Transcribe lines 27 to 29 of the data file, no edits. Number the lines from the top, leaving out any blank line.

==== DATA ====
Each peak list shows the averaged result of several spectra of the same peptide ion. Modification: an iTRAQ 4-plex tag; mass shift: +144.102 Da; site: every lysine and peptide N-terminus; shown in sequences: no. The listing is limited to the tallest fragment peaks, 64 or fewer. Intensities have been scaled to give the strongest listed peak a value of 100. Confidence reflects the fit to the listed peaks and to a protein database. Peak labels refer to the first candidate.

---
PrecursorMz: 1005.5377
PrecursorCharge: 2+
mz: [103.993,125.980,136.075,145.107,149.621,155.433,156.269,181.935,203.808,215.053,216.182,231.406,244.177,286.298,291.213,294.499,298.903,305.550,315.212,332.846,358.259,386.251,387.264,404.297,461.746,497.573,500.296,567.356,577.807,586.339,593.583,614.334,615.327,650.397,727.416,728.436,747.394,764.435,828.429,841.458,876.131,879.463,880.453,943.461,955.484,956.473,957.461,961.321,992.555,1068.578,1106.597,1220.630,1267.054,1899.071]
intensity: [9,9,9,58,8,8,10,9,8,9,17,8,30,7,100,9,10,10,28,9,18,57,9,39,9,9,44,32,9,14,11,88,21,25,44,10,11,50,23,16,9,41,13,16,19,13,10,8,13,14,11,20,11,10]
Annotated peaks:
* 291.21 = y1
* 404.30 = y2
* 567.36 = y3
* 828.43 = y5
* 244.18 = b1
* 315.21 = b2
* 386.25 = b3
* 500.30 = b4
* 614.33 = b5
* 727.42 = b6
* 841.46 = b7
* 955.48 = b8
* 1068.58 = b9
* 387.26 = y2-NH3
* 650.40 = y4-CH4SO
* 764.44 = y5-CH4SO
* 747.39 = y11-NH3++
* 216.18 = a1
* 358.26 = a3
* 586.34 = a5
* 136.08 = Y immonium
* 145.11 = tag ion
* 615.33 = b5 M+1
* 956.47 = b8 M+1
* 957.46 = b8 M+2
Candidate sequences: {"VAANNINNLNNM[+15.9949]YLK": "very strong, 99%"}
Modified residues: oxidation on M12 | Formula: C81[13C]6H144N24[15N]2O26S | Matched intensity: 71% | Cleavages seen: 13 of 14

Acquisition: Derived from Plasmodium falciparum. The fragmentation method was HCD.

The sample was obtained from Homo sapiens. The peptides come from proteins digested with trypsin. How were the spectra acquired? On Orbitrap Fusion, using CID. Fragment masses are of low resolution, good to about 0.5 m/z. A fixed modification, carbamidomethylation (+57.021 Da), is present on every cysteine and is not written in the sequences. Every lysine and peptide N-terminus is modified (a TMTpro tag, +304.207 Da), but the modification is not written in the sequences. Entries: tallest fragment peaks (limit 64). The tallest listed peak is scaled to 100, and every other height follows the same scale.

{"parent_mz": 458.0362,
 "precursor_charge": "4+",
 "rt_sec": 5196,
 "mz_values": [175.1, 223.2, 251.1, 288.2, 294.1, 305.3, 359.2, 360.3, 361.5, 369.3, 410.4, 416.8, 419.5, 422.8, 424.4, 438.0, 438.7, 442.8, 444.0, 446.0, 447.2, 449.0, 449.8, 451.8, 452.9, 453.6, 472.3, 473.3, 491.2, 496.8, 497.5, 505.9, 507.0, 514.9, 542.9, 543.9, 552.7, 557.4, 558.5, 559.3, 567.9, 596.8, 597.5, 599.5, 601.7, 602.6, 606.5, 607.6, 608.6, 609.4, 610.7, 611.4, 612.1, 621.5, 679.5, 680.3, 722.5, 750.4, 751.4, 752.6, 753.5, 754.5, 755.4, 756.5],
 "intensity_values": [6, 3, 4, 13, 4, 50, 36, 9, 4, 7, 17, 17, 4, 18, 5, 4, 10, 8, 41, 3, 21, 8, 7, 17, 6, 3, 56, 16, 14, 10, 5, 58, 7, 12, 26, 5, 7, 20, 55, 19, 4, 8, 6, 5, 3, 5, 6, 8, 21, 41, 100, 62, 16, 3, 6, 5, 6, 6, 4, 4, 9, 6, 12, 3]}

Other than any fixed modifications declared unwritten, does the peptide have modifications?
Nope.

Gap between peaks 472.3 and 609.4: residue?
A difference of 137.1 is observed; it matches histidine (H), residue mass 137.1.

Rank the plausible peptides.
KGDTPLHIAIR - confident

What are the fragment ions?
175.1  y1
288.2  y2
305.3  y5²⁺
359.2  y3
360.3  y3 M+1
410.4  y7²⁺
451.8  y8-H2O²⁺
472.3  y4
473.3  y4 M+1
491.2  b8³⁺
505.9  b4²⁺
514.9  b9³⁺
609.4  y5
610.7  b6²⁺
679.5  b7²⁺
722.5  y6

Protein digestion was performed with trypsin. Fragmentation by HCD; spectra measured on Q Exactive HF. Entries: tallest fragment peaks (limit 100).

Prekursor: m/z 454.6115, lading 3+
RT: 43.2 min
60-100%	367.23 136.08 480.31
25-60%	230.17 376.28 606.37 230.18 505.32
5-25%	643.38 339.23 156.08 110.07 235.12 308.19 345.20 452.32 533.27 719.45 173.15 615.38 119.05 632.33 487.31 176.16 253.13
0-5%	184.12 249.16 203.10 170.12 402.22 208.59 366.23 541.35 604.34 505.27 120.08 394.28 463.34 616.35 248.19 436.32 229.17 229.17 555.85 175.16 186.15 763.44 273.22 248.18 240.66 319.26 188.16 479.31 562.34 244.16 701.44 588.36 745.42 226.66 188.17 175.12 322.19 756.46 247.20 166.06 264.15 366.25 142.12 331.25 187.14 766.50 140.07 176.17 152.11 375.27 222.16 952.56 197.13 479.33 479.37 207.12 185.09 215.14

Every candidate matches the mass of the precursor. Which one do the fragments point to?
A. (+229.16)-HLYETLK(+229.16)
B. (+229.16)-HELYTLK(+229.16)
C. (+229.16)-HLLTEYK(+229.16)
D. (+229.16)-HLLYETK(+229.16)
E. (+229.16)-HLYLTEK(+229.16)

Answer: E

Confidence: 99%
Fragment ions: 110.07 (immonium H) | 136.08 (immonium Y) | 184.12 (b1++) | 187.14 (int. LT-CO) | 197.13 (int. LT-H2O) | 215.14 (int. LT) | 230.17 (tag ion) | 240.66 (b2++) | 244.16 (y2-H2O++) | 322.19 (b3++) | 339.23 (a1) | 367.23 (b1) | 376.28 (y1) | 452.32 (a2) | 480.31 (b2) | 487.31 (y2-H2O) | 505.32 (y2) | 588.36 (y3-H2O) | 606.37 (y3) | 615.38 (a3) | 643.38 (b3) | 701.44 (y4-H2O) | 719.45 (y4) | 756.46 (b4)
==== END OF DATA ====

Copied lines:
* 586.34 = a5
* 136.08 = Y immonium
* 145.11 = tag ion